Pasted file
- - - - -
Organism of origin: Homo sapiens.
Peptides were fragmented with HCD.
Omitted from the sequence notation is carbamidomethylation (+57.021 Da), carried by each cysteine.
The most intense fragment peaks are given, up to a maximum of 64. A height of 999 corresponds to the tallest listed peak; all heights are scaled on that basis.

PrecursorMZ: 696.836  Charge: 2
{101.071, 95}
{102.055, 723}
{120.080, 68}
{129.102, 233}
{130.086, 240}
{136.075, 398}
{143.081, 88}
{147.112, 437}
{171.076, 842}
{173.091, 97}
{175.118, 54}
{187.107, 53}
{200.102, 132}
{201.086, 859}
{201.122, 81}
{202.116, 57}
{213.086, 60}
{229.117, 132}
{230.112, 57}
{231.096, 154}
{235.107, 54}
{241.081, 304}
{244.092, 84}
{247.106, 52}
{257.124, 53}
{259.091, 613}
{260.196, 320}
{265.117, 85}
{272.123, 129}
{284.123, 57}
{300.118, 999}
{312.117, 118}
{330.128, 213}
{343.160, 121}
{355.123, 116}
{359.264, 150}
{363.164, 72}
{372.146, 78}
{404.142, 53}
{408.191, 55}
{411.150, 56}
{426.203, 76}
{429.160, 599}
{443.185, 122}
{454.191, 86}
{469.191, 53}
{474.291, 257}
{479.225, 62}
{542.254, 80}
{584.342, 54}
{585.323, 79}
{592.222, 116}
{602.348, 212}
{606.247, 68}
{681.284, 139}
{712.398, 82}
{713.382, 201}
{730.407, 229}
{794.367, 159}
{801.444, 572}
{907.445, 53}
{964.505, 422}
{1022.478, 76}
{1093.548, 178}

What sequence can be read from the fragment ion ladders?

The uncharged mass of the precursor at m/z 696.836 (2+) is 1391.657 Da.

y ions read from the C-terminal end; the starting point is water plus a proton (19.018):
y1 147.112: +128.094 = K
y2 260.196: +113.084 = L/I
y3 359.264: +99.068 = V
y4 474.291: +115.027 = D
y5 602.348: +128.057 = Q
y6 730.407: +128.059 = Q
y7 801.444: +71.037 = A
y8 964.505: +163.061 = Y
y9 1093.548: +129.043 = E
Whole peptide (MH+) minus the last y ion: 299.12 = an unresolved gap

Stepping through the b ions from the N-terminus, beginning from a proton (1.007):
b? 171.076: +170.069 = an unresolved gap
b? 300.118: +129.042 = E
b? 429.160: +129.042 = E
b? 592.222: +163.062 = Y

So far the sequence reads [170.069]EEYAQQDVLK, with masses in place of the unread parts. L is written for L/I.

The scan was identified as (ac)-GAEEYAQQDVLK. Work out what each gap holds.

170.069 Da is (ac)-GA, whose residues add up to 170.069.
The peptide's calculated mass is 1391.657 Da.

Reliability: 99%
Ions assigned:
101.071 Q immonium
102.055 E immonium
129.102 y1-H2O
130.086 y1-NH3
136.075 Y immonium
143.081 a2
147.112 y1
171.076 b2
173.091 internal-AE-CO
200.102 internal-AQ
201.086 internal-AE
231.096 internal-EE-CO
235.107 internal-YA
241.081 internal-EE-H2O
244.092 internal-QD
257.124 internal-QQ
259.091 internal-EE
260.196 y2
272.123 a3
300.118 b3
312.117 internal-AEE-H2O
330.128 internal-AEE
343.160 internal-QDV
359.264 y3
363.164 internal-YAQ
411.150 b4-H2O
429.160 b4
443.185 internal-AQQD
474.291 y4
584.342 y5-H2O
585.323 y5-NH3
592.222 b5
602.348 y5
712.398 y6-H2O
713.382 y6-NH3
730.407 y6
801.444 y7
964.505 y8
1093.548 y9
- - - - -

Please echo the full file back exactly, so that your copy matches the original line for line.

Organism of origin: Homo sapiens.
Peptides were fragmented with HCD.
Omitted from the sequence notation is carbamidomethylation (+57.021 Da), carried by each cysteine.
The most intense fragment peaks are given, up to a maximum of 64. A height of 999 corresponds to the tallest listed peak; all heights are scaled on that basis.

PrecursorMZ: 696.836  Charge: 2
{101.071, 95}
{102.055, 723}
{120.080, 68}
{129.102, 233}
{130.086, 240}
{136.075, 398}
{143.081, 88}
{147.112, 437}
{171.076, 842}
{173.091, 97}
{175.118, 54}
{187.107, 53}
{200.102, 132}
{201.086, 859}
{201.122, 81}
{202.116, 57}
{213.086, 60}
{229.117, 132}
{230.112, 57}
{231.096, 154}
{235.107, 54}
{241.081, 304}
{244.092, 84}
{247.106, 52}
{257.124, 53}
{259.091, 613}
{260.196, 320}
{265.117, 85}
{272.123, 129}
{284.123, 57}
{300.118, 999}
{312.117, 118}
{330.128, 213}
{343.160, 121}
{355.123, 116}
{359.264, 150}
{363.164, 72}
{372.146, 78}
{404.142, 53}
{408.191, 55}
{411.150, 56}
{426.203, 76}
{429.160, 599}
{443.185, 122}
{454.191, 86}
{469.191, 53}
{474.291, 257}
{479.225, 62}
{542.254, 80}
{584.342, 54}
{585.323, 79}
{592.222, 116}
{602.348, 212}
{606.247, 68}
{681.284, 139}
{712.398, 82}
{713.382, 201}
{730.407, 229}
{794.367, 159}
{801.444, 572}
{907.445, 53}
{964.505, 422}
{1022.478, 76}
{1093.548, 178}

What sequence can be read from the fragment ion ladders?

The uncharged mass of the precursor at m/z 696.836 (2+) is 1391.657 Da.

y ions read from the C-terminal end; the starting point is water plus a proton (19.018):
y1 147.112: +128.094 = K
y2 260.196: +113.084 = L/I
y3 359.264: +99.068 = V
y4 474.291: +115.027 = D
y5 602.348: +128.057 = Q
y6 730.407: +128.059 = Q
y7 801.444: +71.037 = A
y8 964.505: +163.061 = Y
y9 1093.548: +129.043 = E
Whole peptide (MH+) minus the last y ion: 299.12 = an unresolved gap

Stepping through the b ions from the N-terminus, beginning from a proton (1.007):
b? 171.076: +170.069 = an unresolved gap
b? 300.118: +129.042 = E
b? 429.160: +129.042 = E
b? 592.222: +163.062 = Y

So far the sequence reads [170.069]EEYAQQDVLK, with masses in place of the unread parts. L is written for L/I.

The scan was identified as (ac)-GAEEYAQQDVLK. Work out what each gap holds.

170.069 Da is (ac)-GA, whose residues add up to 170.069.
The peptide's calculated mass is 1391.657 Da.

Reliability: 99%
Ions assigned:
101.071 Q immonium
102.055 E immonium
129.102 y1-H2O
130.086 y1-NH3
136.075 Y immonium
143.081 a2
147.112 y1
171.076 b2
173.091 internal-AE-CO
200.102 internal-AQ
201.086 internal-AE
231.096 internal-EE-CO
235.107 internal-YA
241.081 internal-EE-H2O
244.092 internal-QD
257.124 internal-QQ
259.091 internal-EE
260.196 y2
272.123 a3
300.118 b3
312.117 internal-AEE-H2O
330.128 internal-AEE
343.160 internal-QDV
359.264 y3
363.164 internal-YAQ
411.150 b4-H2O
429.160 b4
443.185 internal-AQQD
474.291 y4
584.342 y5-H2O
585.323 y5-NH3
592.222 b5
602.348 y5
712.398 y6-H2O
713.382 y6-NH3
730.407 y6
801.444 y7
964.505 y8
1093.548 y9